36. Rilla of Ingleside (Anne of Green Gables #8) by Lucy Maud Montgomery
  37. A Season of Gifts by Richard Peck
  38. All-of-a-Kind Family Downtown (All-of-a-Kind Family, #4) by Sydney Taylor
  39. Soul Surfer by Bethany Hamilton
  40. Mystery of the Tolling Bell (Nancy Drew, #23) by Carolyn Keene
  41. The Clue in the Old Stagecoach (Nancy Drew #37) by Carolyn Keene
  42. Out of the Dust by Avis Goodheart
  43. Betty Gordon in Washington: Or, Strange Adventures in a Great City by Alice B. Emerson
  44. The Christmas Promise by Alan Riehl
  45. The Measure of Katie Calloway by Serena B. Miller
  46. Chasing Hope by Katheryn Cushman
  47. Hazardous Duty (Squeaky Clean Mystery, #1) by Christy Barritt
  48. Keeping my Sister: A Story of Sibling Survivalry by Nancy Paul
  49. Trail of Thread:¬†A Woman’s Westward Journey (Trail of Thread #1) by Linda K. Hubalek
  50. A Long Walk to Water by Linda Sue Park
  51. The Coach’s Daughter:¬†A Journey into God’s Faithfulness by Jill Woodruff
  52. Savvy Stories (Savvy Stories #1) by Dan Alatorre
  53. Letters to My Wife by Terry Dean
  54. The Jellybean Club and the Case of the Puzzling Package (The Jellybean Club #2) by Sally Butler
  55. A Sugarcreek Amish Romance (Amish of Sugarcreek Romance #1) by Anna Fisher
  56. Grace and the Drawl by Dale Cusack
  57. Leaving Liberty by Virginia Carmichael
  58. The Calling of Emily Evans (Women of the West #1) by Janette Oke)
  59. The Mystery of the 99 Steps (Nancy Drew #43) by Carolyn Keene
  60. The Great Airport Mystery (Hardy Boys #9) by Franklin W. Dixon
  61. A Little House of Their Own by Celia Wilkins
  62. Archer’s Quest¬†by Linda Sue Park
  63. The Legionary from Londinium and other Mini Mysteries by Caroline Lawrence
  64. The Scribes from Alexandria (Roman Mysteries #15) by Caroline Lawrence
  65. The Clue in the Crumbling Wall (Nancy Drew #22) by Carolyn Keene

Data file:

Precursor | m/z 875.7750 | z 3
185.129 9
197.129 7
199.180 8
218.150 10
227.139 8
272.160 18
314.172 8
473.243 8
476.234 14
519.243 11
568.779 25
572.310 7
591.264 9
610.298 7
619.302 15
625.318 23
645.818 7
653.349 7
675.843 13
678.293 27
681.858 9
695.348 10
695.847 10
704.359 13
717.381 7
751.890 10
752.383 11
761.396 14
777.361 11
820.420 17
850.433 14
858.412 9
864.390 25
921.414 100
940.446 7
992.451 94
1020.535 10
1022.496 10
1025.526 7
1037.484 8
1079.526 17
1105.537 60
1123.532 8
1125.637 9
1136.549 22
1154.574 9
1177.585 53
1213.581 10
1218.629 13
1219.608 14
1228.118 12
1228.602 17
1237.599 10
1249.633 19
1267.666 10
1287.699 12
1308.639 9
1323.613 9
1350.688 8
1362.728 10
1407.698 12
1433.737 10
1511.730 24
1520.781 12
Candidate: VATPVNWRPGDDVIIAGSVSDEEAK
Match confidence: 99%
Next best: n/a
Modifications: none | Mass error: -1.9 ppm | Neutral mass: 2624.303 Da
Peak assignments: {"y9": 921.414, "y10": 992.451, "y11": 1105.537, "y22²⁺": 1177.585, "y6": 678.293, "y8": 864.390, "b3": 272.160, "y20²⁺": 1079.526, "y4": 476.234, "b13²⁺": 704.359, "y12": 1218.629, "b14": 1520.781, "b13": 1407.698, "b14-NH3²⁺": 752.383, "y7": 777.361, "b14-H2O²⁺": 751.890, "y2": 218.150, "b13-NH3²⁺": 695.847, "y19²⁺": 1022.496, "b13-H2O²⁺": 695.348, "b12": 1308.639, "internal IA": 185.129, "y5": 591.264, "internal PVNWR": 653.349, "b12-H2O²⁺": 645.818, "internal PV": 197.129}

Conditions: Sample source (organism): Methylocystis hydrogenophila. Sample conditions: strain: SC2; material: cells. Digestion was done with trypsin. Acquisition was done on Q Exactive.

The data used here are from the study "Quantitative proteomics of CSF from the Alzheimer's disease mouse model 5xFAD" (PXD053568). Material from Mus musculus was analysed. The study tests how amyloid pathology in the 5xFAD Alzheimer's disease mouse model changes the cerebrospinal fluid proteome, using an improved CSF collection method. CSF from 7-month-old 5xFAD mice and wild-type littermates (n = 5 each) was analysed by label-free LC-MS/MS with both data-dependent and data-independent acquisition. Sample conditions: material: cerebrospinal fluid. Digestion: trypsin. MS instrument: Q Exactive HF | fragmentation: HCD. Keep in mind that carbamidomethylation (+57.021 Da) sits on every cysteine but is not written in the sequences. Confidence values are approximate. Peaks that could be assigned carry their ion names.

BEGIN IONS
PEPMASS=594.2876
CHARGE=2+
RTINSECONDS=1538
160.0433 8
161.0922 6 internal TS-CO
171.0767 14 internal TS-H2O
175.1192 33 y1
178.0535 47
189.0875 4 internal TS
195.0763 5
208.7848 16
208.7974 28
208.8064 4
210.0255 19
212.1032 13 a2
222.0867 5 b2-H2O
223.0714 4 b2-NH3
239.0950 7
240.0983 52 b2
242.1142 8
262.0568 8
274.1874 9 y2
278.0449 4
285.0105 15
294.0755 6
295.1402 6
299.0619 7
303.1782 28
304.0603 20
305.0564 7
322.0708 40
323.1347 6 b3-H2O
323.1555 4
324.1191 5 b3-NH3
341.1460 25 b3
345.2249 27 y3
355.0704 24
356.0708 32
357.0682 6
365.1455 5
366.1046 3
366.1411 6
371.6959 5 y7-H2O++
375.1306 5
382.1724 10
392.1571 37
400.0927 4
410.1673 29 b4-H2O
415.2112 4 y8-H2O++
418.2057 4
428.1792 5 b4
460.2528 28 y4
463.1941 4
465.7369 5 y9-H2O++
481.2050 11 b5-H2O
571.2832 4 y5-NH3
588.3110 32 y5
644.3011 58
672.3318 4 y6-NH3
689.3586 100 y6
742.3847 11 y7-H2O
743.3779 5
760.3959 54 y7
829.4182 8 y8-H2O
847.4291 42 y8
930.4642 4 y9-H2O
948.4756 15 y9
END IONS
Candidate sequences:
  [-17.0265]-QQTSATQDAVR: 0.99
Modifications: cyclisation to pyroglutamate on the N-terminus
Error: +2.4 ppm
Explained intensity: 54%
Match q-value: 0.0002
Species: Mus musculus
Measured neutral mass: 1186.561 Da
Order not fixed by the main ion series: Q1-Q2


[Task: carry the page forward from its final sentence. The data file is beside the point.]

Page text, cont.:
66. The Colossus of Rhodes (Roman Mysteries #9) by Caroline Lawrence
  67. The Twelve Tasks of Flavia Gemina (Roman Mysteries #6) by Caroline Lawrence
  68. The Sirens of Surrentum (Roman Mysteries #11) by Caroline Lawrence
  69. The Man From Pomegranate Street (Roman Mysteries #17) by Caroline Lawrence
  70. The Missing Chums (Hardy Boys #4) by Franklin W. Dixon
  71. The Mystery of Cabin Island (Hardy Boys #8) by Franklin W. Dixon
  72. On the Other Side of the Hill by Roger Lea MacBride
  73. Fifteen by Beverly Cleary
  74. The Slave Girl from Jerusalem (Roman Mysteries #13) by Caroline Lawrence
  75. The Year of the Dog by Grace Lin
  76. The Year of the Rat by Grace Lin
  77. Romeo and Juliet by William Shakespeare
  78. Life with Lily by Mary Ann Kinsinger
  79. Echoes of an Angel by Aquanetta Gordon
  80. The Mystery of the Missing Money by Paul Moxham
  81. Little City by the Lake by Celia Wilkins
  82. In the Company of Secrets by Judith Miller
  83. Anya’s Story¬†by Julia Gouvessa
  84. Going Solo by Roald Dahl
  85. Cameron Townsend: Good News in Every Language by Janet and Geoff Benge
  86. Dumpling Days by Grace Lin
  87. Whistler in the Dark (American Girl History Mysteries #16) by Kathleen Ernst
  88. Snow Treasure by Marie McSwigan
  89. Blue Willow by Doris Gates
  90. Mozart’s Last Aria¬†by Matt Rees